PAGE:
The Ongoing Trial of Derek Chauvin

On May 25, 2020, George Floyd was killed in Minneapolis while former police officer Derek Chauvin knelt on his neck for nine minutes and 29 seconds (a number clarified from the originally accepted eight minutes and 46 seconds). Chauvin then continued to hold his knee on Floyd’s neck for an additional two minutes and 53 seconds. Officers had been called to the scene to respond to a forgery in progress; Floyd had been accused of trying to use a counterfeit $20 bill at a convenience store. 

Chauvin was charged with third-degree murder and manslaughter on May 29. The three other officers involved in Floyd’s murder — Thomas Lane, Tou Thao and J. Alexander Kueng — were charged with aiding and abetting second-degree murder and aiding and abetting second-degree manslaughter on June 3.

After almost a year of protests, the trial for Chauvin — who will be charged separately from his fellow former officers — began on March 29. His charges have been upgraded to second-degree unintentional murder, second-degree manslaughter and third-degree murder. Jury selection began on March 8, and the jury includes nine white jurors, four Black jurors and two mixed race jurors.

The defense in Chauvin’s case is expected to argue that Floyd’s death was caused by drug use. According to a toxicology report, Floyd had methamphetamine and fentanyl in his system when he died. However, an autopsy done in 2020 by the Hennepin County Medical Examiner’s Office lists the cause of death as “cardiopulmonary arrest complicating law enforcement subdual, restraint, and neck compression,” and also reveals that Floyd was positive for COVID-19. An independent autopsy done by an independent examiner hired by Floyd’s family lists the cause of death as “asphyxiation from sustained pressure.”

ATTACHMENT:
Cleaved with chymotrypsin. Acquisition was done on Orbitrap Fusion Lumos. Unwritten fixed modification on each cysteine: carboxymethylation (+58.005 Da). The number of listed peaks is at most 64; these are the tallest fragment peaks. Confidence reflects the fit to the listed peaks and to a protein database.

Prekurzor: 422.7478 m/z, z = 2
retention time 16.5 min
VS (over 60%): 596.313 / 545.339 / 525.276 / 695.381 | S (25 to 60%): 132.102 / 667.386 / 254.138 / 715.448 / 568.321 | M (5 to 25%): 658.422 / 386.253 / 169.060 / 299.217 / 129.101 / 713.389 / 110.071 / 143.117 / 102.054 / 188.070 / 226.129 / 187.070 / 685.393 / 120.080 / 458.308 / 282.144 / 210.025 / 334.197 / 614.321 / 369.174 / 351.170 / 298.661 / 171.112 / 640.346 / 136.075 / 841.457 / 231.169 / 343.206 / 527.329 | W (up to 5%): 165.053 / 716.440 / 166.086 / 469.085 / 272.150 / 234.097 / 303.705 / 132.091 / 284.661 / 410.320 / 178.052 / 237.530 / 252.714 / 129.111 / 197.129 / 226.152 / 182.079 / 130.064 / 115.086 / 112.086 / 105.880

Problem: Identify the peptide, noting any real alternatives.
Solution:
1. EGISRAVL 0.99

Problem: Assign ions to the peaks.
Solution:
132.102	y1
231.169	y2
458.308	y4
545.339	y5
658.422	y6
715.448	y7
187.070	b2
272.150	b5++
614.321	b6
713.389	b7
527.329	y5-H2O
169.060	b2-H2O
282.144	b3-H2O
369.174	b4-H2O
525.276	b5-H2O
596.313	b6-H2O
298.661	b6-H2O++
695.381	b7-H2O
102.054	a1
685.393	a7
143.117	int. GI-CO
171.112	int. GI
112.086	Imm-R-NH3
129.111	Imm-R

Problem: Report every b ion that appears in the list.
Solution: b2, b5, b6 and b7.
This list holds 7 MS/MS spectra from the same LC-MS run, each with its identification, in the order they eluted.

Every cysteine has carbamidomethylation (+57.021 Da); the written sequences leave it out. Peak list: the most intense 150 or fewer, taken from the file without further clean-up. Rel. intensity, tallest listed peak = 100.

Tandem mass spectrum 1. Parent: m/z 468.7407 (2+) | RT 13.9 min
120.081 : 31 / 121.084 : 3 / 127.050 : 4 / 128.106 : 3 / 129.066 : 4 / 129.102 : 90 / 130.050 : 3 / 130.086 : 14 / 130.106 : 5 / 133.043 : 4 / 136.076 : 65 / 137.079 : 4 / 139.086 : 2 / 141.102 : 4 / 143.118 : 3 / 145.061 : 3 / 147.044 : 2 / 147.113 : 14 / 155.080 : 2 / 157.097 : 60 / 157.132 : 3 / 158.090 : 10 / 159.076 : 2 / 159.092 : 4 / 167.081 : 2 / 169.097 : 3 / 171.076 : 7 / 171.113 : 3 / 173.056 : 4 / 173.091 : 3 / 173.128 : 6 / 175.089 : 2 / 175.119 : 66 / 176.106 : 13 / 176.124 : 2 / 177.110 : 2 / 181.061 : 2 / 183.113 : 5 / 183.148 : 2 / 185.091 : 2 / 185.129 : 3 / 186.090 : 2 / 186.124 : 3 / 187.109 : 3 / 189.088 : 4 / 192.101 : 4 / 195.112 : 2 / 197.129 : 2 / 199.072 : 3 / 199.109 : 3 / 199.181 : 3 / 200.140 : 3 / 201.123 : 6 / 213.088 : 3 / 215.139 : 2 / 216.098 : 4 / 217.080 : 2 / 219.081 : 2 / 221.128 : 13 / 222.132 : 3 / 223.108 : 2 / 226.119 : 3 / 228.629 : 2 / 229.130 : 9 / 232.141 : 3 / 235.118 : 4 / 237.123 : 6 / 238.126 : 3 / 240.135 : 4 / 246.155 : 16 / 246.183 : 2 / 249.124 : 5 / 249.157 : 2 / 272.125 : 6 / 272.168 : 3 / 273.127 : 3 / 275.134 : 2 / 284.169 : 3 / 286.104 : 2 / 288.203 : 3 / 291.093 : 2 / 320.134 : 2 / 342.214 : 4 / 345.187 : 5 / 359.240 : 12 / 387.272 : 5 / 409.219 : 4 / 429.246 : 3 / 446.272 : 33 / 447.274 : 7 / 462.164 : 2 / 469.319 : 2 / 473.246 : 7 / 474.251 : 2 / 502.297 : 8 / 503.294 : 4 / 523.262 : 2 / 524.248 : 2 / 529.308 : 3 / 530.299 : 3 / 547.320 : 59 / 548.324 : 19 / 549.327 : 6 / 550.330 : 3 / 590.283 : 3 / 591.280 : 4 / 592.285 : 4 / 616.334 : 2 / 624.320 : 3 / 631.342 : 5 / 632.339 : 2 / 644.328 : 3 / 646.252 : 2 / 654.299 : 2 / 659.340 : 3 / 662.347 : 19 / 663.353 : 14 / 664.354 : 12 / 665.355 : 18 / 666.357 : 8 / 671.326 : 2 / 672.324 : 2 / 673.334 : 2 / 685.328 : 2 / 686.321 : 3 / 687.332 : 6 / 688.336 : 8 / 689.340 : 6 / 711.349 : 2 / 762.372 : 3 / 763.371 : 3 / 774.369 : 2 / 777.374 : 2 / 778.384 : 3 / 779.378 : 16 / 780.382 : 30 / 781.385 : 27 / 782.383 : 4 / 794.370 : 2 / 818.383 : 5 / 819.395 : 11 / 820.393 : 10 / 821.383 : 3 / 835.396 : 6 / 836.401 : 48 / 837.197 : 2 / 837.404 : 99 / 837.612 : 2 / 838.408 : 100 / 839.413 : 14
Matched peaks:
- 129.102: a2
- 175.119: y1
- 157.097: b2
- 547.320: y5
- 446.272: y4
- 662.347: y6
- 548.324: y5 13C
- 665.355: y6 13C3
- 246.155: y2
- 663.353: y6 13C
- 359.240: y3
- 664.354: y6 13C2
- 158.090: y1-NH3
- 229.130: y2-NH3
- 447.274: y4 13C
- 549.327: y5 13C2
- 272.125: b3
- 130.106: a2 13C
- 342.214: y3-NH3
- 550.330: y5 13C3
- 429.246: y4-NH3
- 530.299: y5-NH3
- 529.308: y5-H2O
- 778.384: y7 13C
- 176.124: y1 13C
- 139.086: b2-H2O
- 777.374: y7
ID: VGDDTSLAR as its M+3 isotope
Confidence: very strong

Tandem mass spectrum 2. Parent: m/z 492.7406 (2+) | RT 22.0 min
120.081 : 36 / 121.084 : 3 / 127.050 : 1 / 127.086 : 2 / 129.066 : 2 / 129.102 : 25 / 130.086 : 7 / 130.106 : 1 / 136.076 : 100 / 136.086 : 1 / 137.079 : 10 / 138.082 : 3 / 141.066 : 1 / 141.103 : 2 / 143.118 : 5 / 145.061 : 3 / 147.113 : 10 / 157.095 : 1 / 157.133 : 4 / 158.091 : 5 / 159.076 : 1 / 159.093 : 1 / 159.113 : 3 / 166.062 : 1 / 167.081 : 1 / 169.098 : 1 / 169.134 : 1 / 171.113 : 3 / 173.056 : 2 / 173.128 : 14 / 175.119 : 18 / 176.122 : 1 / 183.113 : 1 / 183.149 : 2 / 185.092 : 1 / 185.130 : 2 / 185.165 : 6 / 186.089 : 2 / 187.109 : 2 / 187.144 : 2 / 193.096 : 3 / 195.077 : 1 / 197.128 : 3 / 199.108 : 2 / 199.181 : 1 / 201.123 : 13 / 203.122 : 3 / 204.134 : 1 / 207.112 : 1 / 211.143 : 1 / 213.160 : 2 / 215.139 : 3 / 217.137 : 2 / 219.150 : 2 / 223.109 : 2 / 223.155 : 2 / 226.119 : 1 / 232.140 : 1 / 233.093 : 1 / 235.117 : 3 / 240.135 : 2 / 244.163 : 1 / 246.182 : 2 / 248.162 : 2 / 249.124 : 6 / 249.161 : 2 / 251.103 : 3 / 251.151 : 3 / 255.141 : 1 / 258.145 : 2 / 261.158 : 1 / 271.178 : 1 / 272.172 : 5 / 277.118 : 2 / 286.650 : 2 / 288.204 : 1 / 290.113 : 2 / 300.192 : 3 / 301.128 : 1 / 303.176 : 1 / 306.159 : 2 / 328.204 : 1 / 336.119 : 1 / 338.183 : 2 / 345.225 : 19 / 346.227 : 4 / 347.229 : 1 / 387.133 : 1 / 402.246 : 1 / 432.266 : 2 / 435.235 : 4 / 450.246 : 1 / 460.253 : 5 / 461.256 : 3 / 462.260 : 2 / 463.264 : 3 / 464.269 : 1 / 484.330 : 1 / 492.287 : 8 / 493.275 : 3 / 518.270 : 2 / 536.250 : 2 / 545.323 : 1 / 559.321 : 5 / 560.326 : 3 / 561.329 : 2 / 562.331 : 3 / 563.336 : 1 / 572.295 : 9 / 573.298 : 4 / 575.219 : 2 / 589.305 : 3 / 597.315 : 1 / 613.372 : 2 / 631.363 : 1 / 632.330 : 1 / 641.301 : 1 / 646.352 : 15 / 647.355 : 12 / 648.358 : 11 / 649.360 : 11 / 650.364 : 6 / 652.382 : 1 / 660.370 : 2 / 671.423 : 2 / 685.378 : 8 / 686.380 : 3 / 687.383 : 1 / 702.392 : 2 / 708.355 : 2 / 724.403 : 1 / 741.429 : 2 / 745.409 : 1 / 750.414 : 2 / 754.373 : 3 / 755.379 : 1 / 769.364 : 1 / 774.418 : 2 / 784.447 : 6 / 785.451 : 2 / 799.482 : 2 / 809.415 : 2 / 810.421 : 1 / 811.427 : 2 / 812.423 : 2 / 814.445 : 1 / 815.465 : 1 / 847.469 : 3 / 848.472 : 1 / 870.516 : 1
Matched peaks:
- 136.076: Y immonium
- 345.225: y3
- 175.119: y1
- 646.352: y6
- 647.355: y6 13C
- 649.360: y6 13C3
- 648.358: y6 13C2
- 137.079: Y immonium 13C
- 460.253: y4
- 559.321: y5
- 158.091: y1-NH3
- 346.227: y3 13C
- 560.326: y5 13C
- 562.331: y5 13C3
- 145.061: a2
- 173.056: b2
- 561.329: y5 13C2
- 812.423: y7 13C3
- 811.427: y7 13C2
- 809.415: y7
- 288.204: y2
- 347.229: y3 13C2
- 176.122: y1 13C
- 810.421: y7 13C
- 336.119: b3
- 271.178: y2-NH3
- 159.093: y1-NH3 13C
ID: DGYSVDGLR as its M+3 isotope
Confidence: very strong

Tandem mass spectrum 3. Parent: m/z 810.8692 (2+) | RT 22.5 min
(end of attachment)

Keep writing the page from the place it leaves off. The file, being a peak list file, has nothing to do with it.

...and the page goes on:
The prosecution, meanwhile, is expected to tell jurors about six similar arrests from as far back as 2015 where Chauvin knelt on people to restrain them. Of these six, two were Black, one was Latino, one was Native American and two did not have their race disclosed in their arrest reports.

Chauvin has been the subject of at least 22 complaints or internal investigations during the 19 years working for the Minneapolis Police Department. Only one of these complaints led to Chauvin being disciplined.

The prosecution has about 400 people on their list of prospective trial witnesses, a list which includes Floyd’s family members, bystanders at the scene of Floyd’s death and supervisors of the MPD. One witness, Lt. Richard Zimmerman, testified that Chauvin violated police policy for a “totally unnecessary” act of “deadly force.” Zimmerman is the longest-serving officer in the MPD, with more than 35 years on the force.

While the case is still ongoing, many of us laymen have made up their minds on the case: Floyd’s death was obviously a result of the actions of a police officer with a history of abuse towards people of color. The defense that Floyd’s death had more to do with personal drug use than with a man kneeling on his neck for nine and a half minutes is insulting. Over the month the trial is expected to take, I am bracing myself for a ridiculous defense, and the justified outrage that will follow.

Categories: Opinion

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